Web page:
As Sikma noted, Paul Silas, a two-time All-Star who was a key member of Boston's championship teams in 1974 and 1976, played a much more important role on Seattle’s 1979 championship team than is suggested by his pedestrian regular season statistics (5.6 ppg, 7.0 rpg). "Paul was aggressive and he could play," Wilkens says. "Any time that I thought that another veteran team was trying to take advantage of Jack, I'd insert Paul. He was a wise veteran; he knew what to do and how to do it. That helped give Jack a reprieve, a chance to catch his breath before he had to go back in the game. In practice, Paul would go against Jack. I would match them up because I wanted Jack to learn from one of the best. Paul was huge in that respect."

"Paul had a great effect helping me to become successful, both on the court and off of it--his approach to the game, how tough you have to be, how relentless you have to be, how focused you have to be," Sikma remembers. "Not just Paul, but the other veterans on the team kind of saw what could maybe happen (with my game) and were always encouraging me--but also challenging me. We always practiced really hard. We were a bunch of young guys trying to get it together. During those practice sessions I got a lot of input from Paul Silas, both verbally and physically"--Sikma chuckles as he says this--about how to play the game. John Johnson, Fred Brown, Dennis Awtrey--all the guys who had been in the league for awhile--were really helpful and encouraging and challenged us every day."

Seattle won 56 games in 1979-80, setting a franchise record that stood until the 1993-94 team won 63 games. However, a new power had arisen in the Western Conference, as rookie Magic Johnson teamed up with MVP Kareem Abdul-Jabbar, Norm Nixon and Jamaal Wilkes to turn the Lakers into bona fide contenders. The Lakers beat Seattle 4-1 in the Western Conference Finals and won the 1980 championship. The Lakers won five titles in the 1980s and made it to the Finals eight times. Meanwhile, slowly but surely the Sonics declined, bottoming out at 31-51 in 1985-86. The team obviously had to rebuild and Sikma wanted to finish out his career playing for a contender, so the Sonics traded him to Milwaukee. Sikma spent the last five years of his career with the Bucks, who made the playoffs each of those seasons but never got past the second round.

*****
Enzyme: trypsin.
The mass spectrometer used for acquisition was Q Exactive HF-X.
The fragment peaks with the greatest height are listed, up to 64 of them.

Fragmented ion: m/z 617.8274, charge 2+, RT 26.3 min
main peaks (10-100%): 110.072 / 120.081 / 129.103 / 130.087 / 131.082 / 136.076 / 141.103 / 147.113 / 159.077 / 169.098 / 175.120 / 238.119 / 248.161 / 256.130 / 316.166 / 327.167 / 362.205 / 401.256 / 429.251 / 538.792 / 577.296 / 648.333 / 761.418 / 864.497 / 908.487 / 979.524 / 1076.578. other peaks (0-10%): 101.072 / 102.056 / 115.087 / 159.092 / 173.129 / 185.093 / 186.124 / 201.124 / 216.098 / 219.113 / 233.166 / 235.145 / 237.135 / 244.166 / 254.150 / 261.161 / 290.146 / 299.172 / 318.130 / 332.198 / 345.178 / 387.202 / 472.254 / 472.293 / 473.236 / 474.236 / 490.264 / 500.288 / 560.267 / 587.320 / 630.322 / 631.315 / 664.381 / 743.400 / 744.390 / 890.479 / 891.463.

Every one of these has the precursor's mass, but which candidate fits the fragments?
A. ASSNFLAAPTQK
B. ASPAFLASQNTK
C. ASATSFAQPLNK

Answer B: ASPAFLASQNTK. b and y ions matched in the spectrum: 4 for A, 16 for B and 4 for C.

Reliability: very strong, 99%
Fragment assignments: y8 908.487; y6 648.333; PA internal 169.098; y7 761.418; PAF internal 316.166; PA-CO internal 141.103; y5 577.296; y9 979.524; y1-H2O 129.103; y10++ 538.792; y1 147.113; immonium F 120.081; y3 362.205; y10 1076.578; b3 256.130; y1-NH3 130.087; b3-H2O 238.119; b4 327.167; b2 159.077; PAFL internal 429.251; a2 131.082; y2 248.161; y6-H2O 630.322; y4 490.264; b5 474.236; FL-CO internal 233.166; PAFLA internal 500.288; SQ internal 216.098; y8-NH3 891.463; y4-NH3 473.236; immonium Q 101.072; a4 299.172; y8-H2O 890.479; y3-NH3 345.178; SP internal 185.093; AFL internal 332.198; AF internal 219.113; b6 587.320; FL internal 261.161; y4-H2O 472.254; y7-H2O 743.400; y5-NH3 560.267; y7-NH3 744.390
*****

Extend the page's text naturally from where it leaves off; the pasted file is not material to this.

Sikma ranked in the top ten in the league in rebounding six straight years (1979-84) and he made the All-Defensive Second Team in 1981-82. He played in all 82 games in eight different seasons. How was he able to be that durable and productive? "I was fortunate. I wasn’t the most athletic big guy," Sikma says. "I felt that I had a level of quickness, especially earlier in my career, that helped me a lot. I played the game positionally. My feet were on the ground a lot. I tried to react and anticipate better than the next guy; I think that helped a lot. There were not a lot of times that I was at risk while playing the game."

In other words, a player who is fundamentally sound and has good anticipation can avoid collisions or at least lessen the impact from them. "That's part of it," Sikma agrees. "The other part of it is (the difference between) collisions while you are in mid-air when you don't have a lot of control versus collisions when you (are on the ground and) have a stable base where you can react and move and that kind of thing--that keeps you out of harm's way more often than not."

Sikma shot better than .800 from the free throw line in 13 of his 14 seasons. In the last three years of his career, he emerged as a legitimate three point shooter. "Part of it had to do with how we played as a team in Milwaukee," Sikma says of his late career rebirth as a long range bomber. "We had some other low post scorers, so we were looking for ways to spread the court. I was able to guard 'fives' and match up with them and this was a way to pull them away from the basket. When I got to Milwaukee under Don Nelson for one year and then Del Harris, we always had a lot of three point shooting games (in practice) and that type of thing and I kind of showed that I could make a few of those. Del started to implement it little by little in the games and there were a few times when we would go to it early in the game just to get the opposing big guy away from the hoop and we had a level of success to keep it going."